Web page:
Snake diets include small birds and mammals and they are predominantly found here along the western communities (Anse La Raye, Canaries, Millet, etc.) and the eastern communities (particularly Dennery and Praslin). They may also have ended-up in other places by means of flooding, being transported unknowingly on a vehicle, or in search of food.
A Fer de Lance bite can be avoided if one remains vigilant in snake-prone areas and by wearing protective gear (like boots and snake chaps). But in case of a bite, one should stay calm — and ‘get to Victoria Hospital as soon as possible to be treated with the anti-venom available there…’ advisably calling the hospital ahead so it can be prepared for immediate application on arrival. However, one should NOT interfere with the snake bite in any way. And for those still advocating certain traditional approaches not yet proven here, the advice is: ‘Do not suck on it or bandage it, as this may make the situation worse.’
The article also offers the even more soothing fact that ‘Most persons make a 100 percent recovery, if they are treated within three hours or less.’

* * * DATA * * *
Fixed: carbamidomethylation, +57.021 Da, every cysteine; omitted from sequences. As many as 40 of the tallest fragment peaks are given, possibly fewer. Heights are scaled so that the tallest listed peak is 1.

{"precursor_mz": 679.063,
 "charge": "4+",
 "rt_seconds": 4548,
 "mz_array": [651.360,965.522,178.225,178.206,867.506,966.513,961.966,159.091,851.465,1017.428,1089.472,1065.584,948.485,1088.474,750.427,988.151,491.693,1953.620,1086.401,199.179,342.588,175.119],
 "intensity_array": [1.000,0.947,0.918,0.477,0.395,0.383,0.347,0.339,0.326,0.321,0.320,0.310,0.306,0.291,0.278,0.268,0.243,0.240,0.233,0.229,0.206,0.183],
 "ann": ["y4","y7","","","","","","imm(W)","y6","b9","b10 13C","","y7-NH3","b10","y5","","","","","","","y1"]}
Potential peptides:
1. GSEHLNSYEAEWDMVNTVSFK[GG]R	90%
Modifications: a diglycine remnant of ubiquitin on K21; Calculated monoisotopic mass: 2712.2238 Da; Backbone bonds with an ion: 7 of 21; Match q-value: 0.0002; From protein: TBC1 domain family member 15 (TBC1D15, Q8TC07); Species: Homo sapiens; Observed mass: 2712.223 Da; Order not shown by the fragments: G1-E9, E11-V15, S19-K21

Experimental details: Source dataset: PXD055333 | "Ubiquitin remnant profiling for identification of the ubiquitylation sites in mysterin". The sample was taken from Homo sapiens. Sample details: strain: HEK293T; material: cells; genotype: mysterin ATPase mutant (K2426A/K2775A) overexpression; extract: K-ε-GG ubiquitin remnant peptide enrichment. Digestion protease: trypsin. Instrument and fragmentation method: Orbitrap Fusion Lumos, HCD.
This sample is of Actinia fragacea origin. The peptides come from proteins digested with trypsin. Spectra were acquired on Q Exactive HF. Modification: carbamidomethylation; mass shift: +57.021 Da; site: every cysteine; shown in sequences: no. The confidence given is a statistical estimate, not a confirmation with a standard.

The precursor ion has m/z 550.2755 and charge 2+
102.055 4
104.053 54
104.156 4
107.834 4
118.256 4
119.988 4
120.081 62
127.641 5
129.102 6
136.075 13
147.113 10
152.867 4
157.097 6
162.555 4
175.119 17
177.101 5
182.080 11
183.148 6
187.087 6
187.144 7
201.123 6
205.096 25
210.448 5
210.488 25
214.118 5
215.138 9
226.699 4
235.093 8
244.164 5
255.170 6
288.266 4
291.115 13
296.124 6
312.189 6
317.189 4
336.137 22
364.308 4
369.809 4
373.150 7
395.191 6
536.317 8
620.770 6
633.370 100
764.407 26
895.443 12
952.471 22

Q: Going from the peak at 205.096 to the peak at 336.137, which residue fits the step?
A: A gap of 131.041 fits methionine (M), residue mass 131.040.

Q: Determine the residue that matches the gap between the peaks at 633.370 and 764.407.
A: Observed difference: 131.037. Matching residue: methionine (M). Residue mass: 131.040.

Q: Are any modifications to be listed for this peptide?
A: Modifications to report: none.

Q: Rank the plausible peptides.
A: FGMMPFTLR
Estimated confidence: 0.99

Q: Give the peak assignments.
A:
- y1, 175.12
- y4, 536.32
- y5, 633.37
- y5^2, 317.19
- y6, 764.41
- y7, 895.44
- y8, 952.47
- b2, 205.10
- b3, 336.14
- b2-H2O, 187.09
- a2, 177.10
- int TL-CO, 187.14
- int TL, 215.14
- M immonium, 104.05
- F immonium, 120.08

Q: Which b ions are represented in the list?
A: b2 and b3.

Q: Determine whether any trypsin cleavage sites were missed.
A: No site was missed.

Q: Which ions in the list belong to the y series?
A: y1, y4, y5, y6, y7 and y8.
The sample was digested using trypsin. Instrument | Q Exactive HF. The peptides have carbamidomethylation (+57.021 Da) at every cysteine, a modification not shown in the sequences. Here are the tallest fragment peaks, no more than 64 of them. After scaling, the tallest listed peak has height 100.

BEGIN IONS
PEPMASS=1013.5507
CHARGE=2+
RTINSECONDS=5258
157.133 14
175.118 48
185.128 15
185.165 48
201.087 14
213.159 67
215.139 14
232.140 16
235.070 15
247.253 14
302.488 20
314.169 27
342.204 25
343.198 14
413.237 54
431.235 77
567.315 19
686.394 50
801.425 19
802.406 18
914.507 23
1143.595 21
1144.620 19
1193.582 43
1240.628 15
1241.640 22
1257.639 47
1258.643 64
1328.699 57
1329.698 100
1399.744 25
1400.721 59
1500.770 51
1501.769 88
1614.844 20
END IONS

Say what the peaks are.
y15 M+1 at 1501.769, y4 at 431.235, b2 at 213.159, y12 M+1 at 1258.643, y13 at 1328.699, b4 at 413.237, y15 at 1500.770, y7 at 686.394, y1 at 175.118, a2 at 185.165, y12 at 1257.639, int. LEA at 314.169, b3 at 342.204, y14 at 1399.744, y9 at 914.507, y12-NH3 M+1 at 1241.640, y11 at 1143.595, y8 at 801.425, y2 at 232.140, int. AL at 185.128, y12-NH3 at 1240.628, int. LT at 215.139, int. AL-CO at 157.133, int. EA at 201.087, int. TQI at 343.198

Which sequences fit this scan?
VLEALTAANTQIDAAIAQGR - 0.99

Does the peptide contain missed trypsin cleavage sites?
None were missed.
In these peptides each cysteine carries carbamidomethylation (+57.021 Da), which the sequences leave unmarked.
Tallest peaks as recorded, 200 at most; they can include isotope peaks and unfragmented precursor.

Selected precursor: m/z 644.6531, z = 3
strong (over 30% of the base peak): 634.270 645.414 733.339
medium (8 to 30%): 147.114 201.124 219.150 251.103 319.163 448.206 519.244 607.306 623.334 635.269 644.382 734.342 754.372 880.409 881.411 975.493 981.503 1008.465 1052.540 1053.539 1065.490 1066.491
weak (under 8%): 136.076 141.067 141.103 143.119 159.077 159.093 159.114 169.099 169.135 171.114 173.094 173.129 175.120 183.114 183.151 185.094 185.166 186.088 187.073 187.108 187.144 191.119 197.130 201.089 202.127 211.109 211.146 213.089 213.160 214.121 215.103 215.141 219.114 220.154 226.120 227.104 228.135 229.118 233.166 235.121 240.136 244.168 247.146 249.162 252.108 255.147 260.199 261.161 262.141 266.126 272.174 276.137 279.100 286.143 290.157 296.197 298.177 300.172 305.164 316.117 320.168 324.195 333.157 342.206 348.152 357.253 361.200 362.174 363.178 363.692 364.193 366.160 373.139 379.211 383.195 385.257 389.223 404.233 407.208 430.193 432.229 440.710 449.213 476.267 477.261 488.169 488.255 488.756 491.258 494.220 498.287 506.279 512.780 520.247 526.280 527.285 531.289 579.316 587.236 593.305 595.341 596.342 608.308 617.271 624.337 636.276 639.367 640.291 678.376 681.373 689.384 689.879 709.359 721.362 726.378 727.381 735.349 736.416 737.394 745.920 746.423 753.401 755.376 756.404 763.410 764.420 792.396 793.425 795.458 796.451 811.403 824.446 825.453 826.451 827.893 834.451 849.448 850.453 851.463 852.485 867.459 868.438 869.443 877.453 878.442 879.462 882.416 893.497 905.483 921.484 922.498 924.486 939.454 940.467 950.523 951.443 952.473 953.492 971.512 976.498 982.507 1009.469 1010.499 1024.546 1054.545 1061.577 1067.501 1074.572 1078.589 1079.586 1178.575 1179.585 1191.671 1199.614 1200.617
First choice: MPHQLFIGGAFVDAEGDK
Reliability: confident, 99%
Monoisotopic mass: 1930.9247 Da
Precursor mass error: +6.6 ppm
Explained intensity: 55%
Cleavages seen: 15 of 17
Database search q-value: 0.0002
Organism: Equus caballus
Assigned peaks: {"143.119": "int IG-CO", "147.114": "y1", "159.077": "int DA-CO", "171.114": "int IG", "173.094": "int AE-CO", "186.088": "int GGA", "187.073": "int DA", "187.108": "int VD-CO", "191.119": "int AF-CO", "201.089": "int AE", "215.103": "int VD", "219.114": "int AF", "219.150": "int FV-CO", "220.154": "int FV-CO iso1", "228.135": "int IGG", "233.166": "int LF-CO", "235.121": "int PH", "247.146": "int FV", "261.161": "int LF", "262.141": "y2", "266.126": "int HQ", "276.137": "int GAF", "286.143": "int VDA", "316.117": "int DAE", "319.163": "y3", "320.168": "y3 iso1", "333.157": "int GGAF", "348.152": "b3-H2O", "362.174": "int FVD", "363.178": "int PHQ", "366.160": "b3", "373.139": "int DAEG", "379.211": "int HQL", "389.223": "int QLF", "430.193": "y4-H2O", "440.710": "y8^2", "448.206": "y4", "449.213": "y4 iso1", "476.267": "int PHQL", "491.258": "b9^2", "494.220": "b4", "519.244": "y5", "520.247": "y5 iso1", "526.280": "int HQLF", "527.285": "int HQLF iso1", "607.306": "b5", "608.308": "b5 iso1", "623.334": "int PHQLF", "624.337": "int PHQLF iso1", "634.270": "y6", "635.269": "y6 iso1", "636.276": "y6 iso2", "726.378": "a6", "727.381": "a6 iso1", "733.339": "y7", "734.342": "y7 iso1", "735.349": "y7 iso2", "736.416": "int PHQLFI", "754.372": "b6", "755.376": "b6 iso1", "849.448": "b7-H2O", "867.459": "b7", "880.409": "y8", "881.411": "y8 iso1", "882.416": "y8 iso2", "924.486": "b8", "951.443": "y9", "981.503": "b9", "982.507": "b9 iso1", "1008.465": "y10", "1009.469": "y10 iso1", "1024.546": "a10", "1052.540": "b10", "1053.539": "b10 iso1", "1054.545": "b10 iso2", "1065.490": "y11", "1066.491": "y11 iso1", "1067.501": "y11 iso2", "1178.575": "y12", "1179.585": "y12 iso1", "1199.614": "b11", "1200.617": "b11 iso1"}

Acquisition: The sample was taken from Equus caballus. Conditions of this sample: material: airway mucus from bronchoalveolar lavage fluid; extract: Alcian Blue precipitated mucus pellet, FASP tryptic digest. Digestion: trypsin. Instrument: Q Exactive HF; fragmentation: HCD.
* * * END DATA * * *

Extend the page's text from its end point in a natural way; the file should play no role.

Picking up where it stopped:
The article also enlightens about the four endemic local species:
‘TeteChien’ (Boa Orophias)
Locally called ‘TeteChien’, the Saint Lucia Boa grows bigger than the Fer de Lance and is the biggest here. It can grow to14 feet and can bear up to 70 young ones. It’s non-venomous and can be found almost everywhere, including on fruit trees where birds, rats and other favorite prey frequent. The local Boa enjoys basking in the sun — especially after rain when its body temperature needs regulating. And it got its local name ‘TeteChien’ (meaning Dog’s Head) because its head helps disguise it like a canine and often misleads its prey, which is then suffocated with its strong body muscles — and swallowed entirely.
Saint Lucia Racer (ErythrolamprusOrnatus): The world’s rarest and most elusive snake, it’s found only on the larger offshore island Maria Major off the coast of Vieux Fort, believed to have been wiped off the mainland due to heavy predation from the introduction of mongoose. But it’s now near-extinct, with less than 100 officially counted back in 2017. They are non-poisonous, can grow up to four feet long and feed primarily on lizards.
Saint Lucia Thread Snake (Tetracheilostomabruilei): This ‘worm snake’ or ‘thread snake’ is the second smallest snake in the world. They thrive on ants and termites, are non-poisonous and help improve soil aeration.
The author concluded her fact-filled article with some even more enlightening facts, including that ‘Our snakes all serve a purpose in the environment and a tolerance for them should exist.’
She added: ‘The venom produced by the Fer de Lance could be the cure for an illness [caused by snake bites] that we have been battling for many years, while the Boa could be effective in reducing the country’s rat population.
‘The Racer, on the other hand, continues to keep researchers interested and some willing to assist financially in the conservation efforts.’